In a private group I belong to on Facebook, today's question was: "Describe a moment when your life took a turn." I didn't have to think twice about my response.
It was just over 20 years ago. I had just broken off an engagement to a man I fondly refer to as that "asshole-piece-of-shirt-bullet-that-I-dodged Jim." I broke off the engagement less than 3 months before the wedding and never regretted my decision. Not. Once. But ending that relationship threw me into a starting-over mode. I got a new job, a new apartment, and even a new city. I hadn't begun my writing career at the time. I was basically doing what a lot of people do: I was working, hanging out with friends, did some charity work, and watched a lot of TV.
The turning point came when I attended a conference. I can't remember the name of the keynote for the life of me, but I remember that he was a paraplegic and that he said something that changed my life forever.
"A goal is a dream that burns in your belly."
That was my life's goal. It had always been. When I was a kid, libraries had those huge wooden card catalogs for looking up books. I would take one of the stubby pencils they provided, write my name on a scrap of paper, and insert it into the card catalog where one day I knew it would be. I just knew it! I would also go into book stores, find the place in the fiction section where my books would be shelved alphabetically, and spread the books apart to make room for my future volumes.
Yeah, I was that focused. But somewhere along the line I lost the focus. Oh, once in a while I would start a novel, and soon after I'd give it up. Like a lot of people, I talked about being a writer, and just like most people who talk about it, I did nothing about it but talk. And we all know that talk is cheap if not accompanied by action.
After identifying my life-long goal, I set about to make it a reality. The first step in doing that, whether it be writing, climbing Mount Everest, winning a gold medal in the Olympics, or taking first place in a local garden show, is commitment.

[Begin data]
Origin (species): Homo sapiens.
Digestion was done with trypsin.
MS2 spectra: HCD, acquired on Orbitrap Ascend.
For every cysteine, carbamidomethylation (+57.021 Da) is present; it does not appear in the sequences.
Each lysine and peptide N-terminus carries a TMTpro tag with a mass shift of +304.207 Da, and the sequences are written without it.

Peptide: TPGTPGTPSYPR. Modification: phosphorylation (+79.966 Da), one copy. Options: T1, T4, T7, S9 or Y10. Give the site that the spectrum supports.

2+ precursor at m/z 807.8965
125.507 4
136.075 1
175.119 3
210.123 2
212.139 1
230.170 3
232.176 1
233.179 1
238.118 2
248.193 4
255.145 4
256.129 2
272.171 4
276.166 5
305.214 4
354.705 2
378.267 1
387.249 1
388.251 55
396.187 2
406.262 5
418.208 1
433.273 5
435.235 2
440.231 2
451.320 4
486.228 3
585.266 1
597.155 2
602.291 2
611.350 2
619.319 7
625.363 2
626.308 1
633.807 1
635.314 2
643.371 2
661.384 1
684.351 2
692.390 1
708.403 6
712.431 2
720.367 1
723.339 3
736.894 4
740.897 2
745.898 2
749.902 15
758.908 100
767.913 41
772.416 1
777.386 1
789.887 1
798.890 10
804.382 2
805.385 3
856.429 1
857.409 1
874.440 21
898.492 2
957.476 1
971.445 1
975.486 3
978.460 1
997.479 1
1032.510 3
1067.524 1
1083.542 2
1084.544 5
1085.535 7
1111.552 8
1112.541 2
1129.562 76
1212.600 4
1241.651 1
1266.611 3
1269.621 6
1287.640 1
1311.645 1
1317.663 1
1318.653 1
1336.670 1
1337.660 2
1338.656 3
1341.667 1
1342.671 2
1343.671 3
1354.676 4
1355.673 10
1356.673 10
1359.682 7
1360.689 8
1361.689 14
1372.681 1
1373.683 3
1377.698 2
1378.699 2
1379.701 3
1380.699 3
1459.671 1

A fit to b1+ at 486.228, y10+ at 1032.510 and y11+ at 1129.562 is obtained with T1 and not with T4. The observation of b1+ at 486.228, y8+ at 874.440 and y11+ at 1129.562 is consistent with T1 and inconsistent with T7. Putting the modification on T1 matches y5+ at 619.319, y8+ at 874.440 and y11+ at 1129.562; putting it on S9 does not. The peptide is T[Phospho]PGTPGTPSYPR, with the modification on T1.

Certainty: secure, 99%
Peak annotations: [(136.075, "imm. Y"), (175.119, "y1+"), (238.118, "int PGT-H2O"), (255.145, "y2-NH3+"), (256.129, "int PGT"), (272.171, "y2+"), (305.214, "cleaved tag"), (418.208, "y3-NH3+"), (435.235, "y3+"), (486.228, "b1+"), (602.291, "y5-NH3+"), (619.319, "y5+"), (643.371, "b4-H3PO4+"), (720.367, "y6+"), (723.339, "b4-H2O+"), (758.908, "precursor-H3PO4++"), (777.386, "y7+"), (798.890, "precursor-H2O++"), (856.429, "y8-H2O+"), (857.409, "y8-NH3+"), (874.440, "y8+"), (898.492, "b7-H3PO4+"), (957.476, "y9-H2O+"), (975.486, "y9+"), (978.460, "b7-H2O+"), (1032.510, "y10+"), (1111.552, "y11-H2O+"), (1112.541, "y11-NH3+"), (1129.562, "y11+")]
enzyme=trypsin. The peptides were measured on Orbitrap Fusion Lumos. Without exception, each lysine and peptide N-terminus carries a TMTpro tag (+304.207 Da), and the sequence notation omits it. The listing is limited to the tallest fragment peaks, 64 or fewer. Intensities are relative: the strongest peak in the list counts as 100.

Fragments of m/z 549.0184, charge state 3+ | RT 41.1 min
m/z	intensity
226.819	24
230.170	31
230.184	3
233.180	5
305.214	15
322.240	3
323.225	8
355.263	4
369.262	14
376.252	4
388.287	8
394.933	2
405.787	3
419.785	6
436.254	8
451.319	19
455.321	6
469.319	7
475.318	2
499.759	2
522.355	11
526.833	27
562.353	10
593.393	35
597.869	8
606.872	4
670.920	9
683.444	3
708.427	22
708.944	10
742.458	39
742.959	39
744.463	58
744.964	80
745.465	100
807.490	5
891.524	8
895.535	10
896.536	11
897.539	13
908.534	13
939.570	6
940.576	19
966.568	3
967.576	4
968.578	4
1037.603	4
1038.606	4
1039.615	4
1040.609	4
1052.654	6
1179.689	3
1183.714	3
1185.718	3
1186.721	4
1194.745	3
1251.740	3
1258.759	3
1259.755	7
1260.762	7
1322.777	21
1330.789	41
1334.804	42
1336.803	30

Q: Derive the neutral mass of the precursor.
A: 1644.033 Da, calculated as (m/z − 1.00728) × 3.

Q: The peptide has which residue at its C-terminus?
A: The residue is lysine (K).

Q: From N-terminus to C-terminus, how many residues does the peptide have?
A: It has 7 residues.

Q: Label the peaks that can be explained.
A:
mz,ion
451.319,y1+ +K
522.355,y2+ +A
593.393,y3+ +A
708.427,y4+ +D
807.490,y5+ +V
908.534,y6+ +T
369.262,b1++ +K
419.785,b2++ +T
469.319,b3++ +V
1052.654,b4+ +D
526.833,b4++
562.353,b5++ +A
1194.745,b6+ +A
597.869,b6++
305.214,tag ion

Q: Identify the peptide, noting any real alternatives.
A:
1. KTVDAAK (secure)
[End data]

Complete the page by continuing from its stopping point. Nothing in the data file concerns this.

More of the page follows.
Let's all say that together: COMMITMENT.
From that moment on, I made the commitment to becoming a published author and took the necessary steps to make it a reality. I set up a place to write. Set aside time to write. Decided what I wanted to write. Researched the proper formatting of manuscripts. I read a couple of books on writing. I did not take any writing classes or join a writers' group. Although I feel both of those things might help many budding writers, I knew I would not grow or flourish in those environments. I armed myself with the tools I needed and set my eye on the goal of finishing my first novel within 12 months. It took me 9 - like a baby.
Soon after, I found my first agent and tackled the next step - getting published.
From the time I made my commitment until the time I was published about five years, three manuscripts, and one fired agent were left in the dust.
My first published novel was TOO BIG TO MISS and it was self-published through iUniverse. I followed that up by self-publishing the 2nd book in the series, THE CURSE OF THE HOLY PAIL. Both were self-publishing successes in a time when self-publishing was a negative, not like it is now where so many authors are flourishing and respected.
I landed a new agent, who is still my agent to this day, and TOO BIG TO MISS and THE CURSE OF THE HOLY PAIL went on to be traditionally published by Midnight Ink, which also contracted for ten more Odelia Grey novels, as well as launched my Ghost of Granny Apples and Madison Rose Vampire Mystery series.
Twenty years later, I have written and published 20 novels/novellas and seven short stories, and continue to have a growing relationship and contracts with two publishers, as well as some self-published work.
How did I make that happen? What magic beans do I possess?
And you can too.
Anyone can if they want it bad enough.